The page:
It can be said that curry rice is a Japanese tradition. Since its introduction to Japan during the Meiji era, it has grown in popularity, with different flavors and special mixes rising from different regions. Now, Japanese curry has strayed so far from its original sauce and has become so intrinsic to Japanese culture, it is basically a national dish.
It’s also really easy to make.
How to make Curry
Obtain curry box.
- Follow instructions on the back of the box.
Unlike Indian curry, you cannot make Japanese curry from mixing spices together. Japanese curry must be made from special curry blocks, which you can easily find at your local supermarket. Thankfully, we were saved from a supermarket run because Friend A happened to have tons of curry boxes sitting around, so we were saved from exercise.
Tip on curry boxes: there are usually 3 brands floating around: Golden Curry, Vermont Curry, and some other unimportant brand that I don’t remember. Both Golden Curry and Vermont Curry are legit curry brands — Golden Curry is your standard delicious curry and the one Friend A prefers, but my mom likes Vermont Curry because it has apples in it, and apple curry is great. Even if you can’t find your favorite brand of curry at your local supermarekt, you can always buy them off of Amazon.
Oh hey, the directions are even in English! Perfect.
Cut beef into cubes and chop onions finely, then stir-fry in oil in large skillet until onions are lightly browned approx. 3 min.
If you wish, add carrots, celery, bell peppers, or other vegetables. An important side note is that, even though the box doesn’t say so, potatoes are a must! It’s even on the Wikipedia article. Thankfully, our farm box came with carrots and potatoes, so we were once again saved from a trip to the grocery store.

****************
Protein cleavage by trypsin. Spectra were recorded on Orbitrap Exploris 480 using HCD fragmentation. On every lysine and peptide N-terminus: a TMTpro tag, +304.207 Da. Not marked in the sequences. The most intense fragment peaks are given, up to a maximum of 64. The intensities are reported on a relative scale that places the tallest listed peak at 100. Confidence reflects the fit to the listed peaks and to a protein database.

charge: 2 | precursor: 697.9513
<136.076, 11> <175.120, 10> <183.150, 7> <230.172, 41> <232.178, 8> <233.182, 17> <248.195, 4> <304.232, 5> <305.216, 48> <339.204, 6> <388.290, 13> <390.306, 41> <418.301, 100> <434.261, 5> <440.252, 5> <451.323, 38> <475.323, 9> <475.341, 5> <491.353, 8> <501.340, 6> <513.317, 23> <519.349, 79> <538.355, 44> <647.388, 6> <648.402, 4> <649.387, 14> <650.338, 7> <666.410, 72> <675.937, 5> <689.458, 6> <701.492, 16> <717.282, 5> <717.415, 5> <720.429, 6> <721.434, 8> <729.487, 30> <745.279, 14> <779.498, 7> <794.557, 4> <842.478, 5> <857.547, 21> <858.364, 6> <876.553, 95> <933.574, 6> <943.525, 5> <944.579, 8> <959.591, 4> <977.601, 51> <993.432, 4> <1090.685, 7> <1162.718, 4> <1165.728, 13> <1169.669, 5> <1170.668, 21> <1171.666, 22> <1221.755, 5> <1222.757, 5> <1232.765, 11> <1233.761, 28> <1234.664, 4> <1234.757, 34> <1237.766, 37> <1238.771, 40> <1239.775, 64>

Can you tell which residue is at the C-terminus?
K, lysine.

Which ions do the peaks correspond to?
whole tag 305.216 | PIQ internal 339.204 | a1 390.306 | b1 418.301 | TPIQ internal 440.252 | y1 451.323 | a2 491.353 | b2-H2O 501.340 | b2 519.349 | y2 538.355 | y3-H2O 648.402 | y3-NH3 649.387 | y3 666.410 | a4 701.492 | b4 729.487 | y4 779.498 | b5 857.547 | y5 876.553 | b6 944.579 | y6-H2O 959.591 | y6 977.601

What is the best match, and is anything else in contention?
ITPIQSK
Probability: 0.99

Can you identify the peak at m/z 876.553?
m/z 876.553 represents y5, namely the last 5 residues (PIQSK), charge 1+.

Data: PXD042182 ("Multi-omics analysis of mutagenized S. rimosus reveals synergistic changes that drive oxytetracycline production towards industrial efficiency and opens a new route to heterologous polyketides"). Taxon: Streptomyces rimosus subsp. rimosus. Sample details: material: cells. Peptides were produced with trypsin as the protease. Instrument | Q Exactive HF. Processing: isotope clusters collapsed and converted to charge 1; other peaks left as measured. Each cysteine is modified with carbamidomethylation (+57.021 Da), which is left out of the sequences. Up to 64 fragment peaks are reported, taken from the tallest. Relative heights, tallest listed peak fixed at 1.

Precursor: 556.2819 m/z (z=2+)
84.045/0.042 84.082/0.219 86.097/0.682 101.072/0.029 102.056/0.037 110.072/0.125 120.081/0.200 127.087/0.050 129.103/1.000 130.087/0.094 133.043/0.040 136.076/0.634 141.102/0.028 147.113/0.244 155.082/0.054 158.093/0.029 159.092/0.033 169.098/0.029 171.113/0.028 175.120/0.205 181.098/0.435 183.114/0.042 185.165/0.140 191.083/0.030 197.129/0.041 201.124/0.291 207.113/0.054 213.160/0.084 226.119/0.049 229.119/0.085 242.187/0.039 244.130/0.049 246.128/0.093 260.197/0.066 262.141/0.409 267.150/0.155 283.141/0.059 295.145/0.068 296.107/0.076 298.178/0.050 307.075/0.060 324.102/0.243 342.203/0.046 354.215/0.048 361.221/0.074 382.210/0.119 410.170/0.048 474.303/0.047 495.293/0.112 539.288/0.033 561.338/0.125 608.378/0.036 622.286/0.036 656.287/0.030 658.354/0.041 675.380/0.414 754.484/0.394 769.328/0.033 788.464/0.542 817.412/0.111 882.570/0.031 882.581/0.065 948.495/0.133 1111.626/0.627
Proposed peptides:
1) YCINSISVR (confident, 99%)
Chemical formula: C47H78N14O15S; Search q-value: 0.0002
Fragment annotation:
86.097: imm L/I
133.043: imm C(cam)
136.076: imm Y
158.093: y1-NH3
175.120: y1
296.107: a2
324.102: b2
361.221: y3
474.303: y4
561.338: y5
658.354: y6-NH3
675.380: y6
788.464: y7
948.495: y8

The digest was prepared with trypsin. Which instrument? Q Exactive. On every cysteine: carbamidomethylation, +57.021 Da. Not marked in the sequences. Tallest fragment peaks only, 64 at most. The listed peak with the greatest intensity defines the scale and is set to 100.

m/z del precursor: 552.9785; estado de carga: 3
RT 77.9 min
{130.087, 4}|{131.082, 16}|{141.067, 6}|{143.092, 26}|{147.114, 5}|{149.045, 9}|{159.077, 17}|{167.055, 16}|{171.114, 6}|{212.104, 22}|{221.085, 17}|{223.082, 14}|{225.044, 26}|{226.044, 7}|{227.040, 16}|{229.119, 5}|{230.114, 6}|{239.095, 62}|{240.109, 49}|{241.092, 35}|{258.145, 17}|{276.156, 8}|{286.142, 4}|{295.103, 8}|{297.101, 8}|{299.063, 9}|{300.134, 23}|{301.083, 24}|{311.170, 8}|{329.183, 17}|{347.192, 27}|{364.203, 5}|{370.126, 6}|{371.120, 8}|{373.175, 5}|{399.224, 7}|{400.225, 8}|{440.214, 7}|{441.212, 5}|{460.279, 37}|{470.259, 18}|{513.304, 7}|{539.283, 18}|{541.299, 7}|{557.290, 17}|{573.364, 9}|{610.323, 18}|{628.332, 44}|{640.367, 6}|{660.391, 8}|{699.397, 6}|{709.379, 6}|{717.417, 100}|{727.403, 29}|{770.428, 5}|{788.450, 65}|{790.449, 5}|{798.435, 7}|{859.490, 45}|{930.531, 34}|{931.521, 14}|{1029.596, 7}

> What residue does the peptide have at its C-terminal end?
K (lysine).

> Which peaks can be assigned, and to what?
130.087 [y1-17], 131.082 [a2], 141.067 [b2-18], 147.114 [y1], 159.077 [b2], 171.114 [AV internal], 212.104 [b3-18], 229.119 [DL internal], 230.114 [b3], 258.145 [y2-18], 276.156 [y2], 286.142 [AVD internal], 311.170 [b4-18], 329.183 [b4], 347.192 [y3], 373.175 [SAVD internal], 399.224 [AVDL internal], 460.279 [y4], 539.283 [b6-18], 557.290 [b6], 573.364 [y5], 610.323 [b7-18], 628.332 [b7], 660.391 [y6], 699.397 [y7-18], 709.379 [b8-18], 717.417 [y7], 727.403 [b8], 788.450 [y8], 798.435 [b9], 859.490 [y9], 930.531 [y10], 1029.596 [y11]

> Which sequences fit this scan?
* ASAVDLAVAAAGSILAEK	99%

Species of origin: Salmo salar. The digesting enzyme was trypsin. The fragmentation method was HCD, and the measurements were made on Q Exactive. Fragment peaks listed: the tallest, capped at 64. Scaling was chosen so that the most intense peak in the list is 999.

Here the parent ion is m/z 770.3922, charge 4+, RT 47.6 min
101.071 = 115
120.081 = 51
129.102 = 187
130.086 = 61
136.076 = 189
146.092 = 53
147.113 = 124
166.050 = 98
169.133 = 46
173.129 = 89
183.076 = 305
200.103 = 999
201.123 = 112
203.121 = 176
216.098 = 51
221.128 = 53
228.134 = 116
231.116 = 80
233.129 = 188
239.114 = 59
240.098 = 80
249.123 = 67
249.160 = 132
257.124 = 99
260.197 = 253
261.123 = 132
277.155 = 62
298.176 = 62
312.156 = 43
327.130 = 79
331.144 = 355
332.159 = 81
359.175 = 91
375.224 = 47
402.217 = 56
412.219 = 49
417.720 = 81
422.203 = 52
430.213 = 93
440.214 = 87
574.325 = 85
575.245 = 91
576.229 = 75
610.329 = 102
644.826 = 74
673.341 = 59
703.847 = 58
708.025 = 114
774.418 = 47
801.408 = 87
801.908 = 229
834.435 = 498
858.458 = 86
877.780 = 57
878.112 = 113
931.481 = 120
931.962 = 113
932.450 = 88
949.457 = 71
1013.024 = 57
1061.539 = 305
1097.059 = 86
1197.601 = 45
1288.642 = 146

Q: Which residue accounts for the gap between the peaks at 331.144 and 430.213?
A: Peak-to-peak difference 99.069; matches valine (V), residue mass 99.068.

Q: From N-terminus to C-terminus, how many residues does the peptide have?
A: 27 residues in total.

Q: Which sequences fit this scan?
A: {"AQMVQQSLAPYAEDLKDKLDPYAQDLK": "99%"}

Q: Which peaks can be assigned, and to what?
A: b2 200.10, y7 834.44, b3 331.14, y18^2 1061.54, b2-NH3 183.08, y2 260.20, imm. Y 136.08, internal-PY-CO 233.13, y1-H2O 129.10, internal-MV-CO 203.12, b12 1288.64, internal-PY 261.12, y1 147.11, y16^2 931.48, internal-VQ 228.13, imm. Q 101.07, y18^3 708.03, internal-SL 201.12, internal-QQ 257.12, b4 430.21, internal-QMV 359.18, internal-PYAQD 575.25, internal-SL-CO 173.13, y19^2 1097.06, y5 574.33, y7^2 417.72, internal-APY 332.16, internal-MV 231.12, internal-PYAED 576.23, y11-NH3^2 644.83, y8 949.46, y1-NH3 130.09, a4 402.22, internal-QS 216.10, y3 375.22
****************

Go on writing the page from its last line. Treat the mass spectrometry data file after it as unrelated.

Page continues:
Add water and bring to boil:
Reduce heat and simmer while covered:
The alley kitchen didn’t have the correct lids, so we just covered it with the best-fitting lid we could find.
Add the curry chunks. This is what half a box of curry chunks look like. It’s not very hard and easily broken apart by hand.
Then you’re done! The curry should have a thick consistency and look glossy — if you want it to be thicker, stir in a bit of water-cornstarch mixture.
Finally, serve with rice. We added too many curry blocks so some of it was undissolved, but it was still delicious. We even had enough leftover curry for dinner tomorrow!
Knowing how to make Japanese curry is an important life skill! And it’s super easy, too.